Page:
As of 09/13/2022 4:29 PM
The Stuttgart District Court has dismissed a climate lawsuit against Mercedes-Benz. It is up to the legislature to create a framework to combat climate change.
Can people demand more climate protection from a global company? This was the main question in the Stuttgart climate process. Jürgen Resch, Barbara Metz, and Sacha Muller-Kreiner sued as individuals on procedural grounds. But behind them is a powerful association: German Environmental Aid (DUH). The three federal administrators knew their “house” was behind them when they invoked their rights in the Stuttgart District Court.
The concrete goals they pursued and continue to pursue in their lawsuit are ambitious: the dedicated environmentalists want to achieve an environmentally friendly conversion of the Stuttgart car factory – imposed in the lawsuit. Mercedes-Benz must commit to stop selling conventional combustion engines from the end of 2030.
According to Jürgen Resch, Mercedes-Benz is violating the fundamental right to climate protection with its climate-damaging fleet of vehicles. DUH has calculated that CO2 emissions from Mercedes cars sold in 2021 will exceed those of countries such as Norway or Portugal by more than 65 million tons. However, the lawsuit was initially unsuccessful.
Court affirms the principle of separation of powers
Accompanied by a great deal of media coverage, prosecutors presented Mercedes-Benz before the Stuttgart District Court. Negotiations took place in July. Now the result: the lawsuit was dismissed. The verbal justification for the verdict was rather brief.
The main argument: The legislature, not the court, should decide what concrete measures private companies should take to improve climate protection. This comes from the principle of separation of powers. Thus the court emphasizes the division of tasks between politics and the judiciary. One also notes from the logic: This is not a direct lawsuit against the state – as with the successful 2021 Karlsruhe climate lawsuit – but against a private company in a civil court. There, burden of proof questions play a different role.
For the plaintiffs to succeed, they had to explain and prove that their rights had been violated. However, according to the court, it has not yet been predicted what future government actions will be taken to reduce carbon dioxide emissions. How does this affect the rights of plaintiffs?
Various climatic processes have already succeeded
The idea of fighting for more climate protection in court is not in itself doomed. Because in the recent past, many climate-related lawsuits have been successful. However, the specific circumstances and direction were not the same as in Stuttgart.
In April 2021, the Federal Constitutional Court announced the so-called “climate decision”. At that time, Karlsruhe partially granted a request from young farmers from the North Sea island of Bellwerm. They have seen and continue to see that climate change threatens their livelihoods. However, their lawsuit was directed against the state and not against a private company. The Federal Constitutional Court made its decision, instructing the legislature to improve legal regulations. Climate change and its dangerous consequences threaten the freedom of future generations at various levels.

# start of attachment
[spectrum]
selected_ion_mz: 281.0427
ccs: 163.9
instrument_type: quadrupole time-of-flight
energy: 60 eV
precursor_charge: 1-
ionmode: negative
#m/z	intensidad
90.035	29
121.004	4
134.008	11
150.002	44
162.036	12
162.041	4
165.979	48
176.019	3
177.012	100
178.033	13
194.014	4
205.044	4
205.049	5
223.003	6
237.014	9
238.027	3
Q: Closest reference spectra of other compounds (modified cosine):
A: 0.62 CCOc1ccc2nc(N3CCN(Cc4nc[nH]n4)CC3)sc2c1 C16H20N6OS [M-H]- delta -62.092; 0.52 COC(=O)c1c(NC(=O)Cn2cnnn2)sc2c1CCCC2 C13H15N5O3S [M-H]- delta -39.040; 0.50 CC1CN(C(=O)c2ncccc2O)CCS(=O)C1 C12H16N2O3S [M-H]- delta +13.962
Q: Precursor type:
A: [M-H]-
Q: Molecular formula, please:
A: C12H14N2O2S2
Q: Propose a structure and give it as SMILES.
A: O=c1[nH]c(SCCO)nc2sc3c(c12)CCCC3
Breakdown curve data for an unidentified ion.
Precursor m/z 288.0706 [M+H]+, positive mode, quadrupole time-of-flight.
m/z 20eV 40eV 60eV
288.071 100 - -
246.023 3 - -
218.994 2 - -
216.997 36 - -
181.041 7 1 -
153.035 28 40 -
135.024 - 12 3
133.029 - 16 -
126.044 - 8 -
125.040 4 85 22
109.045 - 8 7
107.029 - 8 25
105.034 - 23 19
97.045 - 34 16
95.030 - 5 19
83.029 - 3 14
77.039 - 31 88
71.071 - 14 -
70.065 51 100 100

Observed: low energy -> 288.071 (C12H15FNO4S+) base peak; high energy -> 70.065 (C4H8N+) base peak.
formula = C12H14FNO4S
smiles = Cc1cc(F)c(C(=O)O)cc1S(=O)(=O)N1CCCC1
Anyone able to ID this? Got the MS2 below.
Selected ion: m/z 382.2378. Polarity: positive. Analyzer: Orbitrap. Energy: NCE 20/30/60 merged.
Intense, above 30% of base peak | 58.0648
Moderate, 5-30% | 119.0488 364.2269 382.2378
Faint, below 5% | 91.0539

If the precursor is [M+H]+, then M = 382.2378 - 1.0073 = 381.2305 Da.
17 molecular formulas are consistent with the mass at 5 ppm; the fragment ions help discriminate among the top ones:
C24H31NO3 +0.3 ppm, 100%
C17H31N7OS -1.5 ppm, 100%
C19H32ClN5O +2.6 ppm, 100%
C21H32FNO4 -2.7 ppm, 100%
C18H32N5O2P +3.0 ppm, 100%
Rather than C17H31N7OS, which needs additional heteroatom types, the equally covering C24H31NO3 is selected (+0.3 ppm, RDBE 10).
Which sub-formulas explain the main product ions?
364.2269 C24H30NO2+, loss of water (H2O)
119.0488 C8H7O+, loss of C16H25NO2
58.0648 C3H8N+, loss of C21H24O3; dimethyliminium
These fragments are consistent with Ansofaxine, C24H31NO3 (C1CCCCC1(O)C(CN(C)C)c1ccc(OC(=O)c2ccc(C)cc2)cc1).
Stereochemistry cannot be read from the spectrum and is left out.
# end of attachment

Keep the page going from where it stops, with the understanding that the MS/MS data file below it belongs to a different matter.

That is why it must now be regulated so clearly and precisely in terms of how the federal government intends to comply with binding climate targets. And beyond 2030. The country has a lot of leeway here, but urgently needed decisions generally should not be put off into the future. Because then, quite simply, there will be less and less air to be able to act effectively. This means that the freedoms of future generations will have to be curtailed extensively.
Legislators who do not deal with the pressing issues of today are a burden on the liberties of future generations. This does not comply with the statute. The big difference from the Stuttgart procedure: in Karlsruhe, the state was claimed. Because against him, citizens can command fundamental rights directly in the field. Today’s ruling in Stuttgart shows that these principles cannot simply be transferred 1:1 into a lawsuit against a company.
Shortly thereafter, a local court in the Netherlands sentenced a private company to do more climate protection. After the decision in May 2021, oil and natural gas company Shell must cut its carbon dioxide emissions by 45 percent compared to 2019. Thousands of Dutch have complained to environmental organizations. The court in The Hague followed your argument that the multinational oil company had not done enough to protect the climate.
The procedures in Stuttgart have not yet been completed
Overall, today’s ruling in the Stuttgart proceedings shows that the legal obstacles to climate-related lawsuits against companies are high under German law. The sensational ruling from Holland cannot be transferred one-to-one. At the same time, the Stuttgart verdict was not the last word on these issues, but only the beginning. It concerns a new legal territory, which the following lecturers will also study closely. Nothing has been set in stone yet.
DUH has already announced that it will resume. Accordingly, the proceedings will continue in the Higher Regional Court.
W: The proceedings in Stuttgart are not the only ones of this kind, in Detmold the regional court is currently negotiating the lawsuit brought by an organic farmer against Volkswagen. Backed by Greenpeace, the farmer wants to oblige the auto giant in Lower Saxony to show more commitment to climate protection.
Unlike in Stuttgart, the oral hearing is still going on here. The court there had initially indicated doubts about the merits of the lawsuit, but has now set another date in February 2022. Other lawsuits are pending in Braunschweig and Munich.
“Tv expert. Hardcore creator. Extreme music fan. Lifelong twitter geek. Certified travel enthusiast. Baconaholic. Pop culture nerd. Reader. Freelance student.”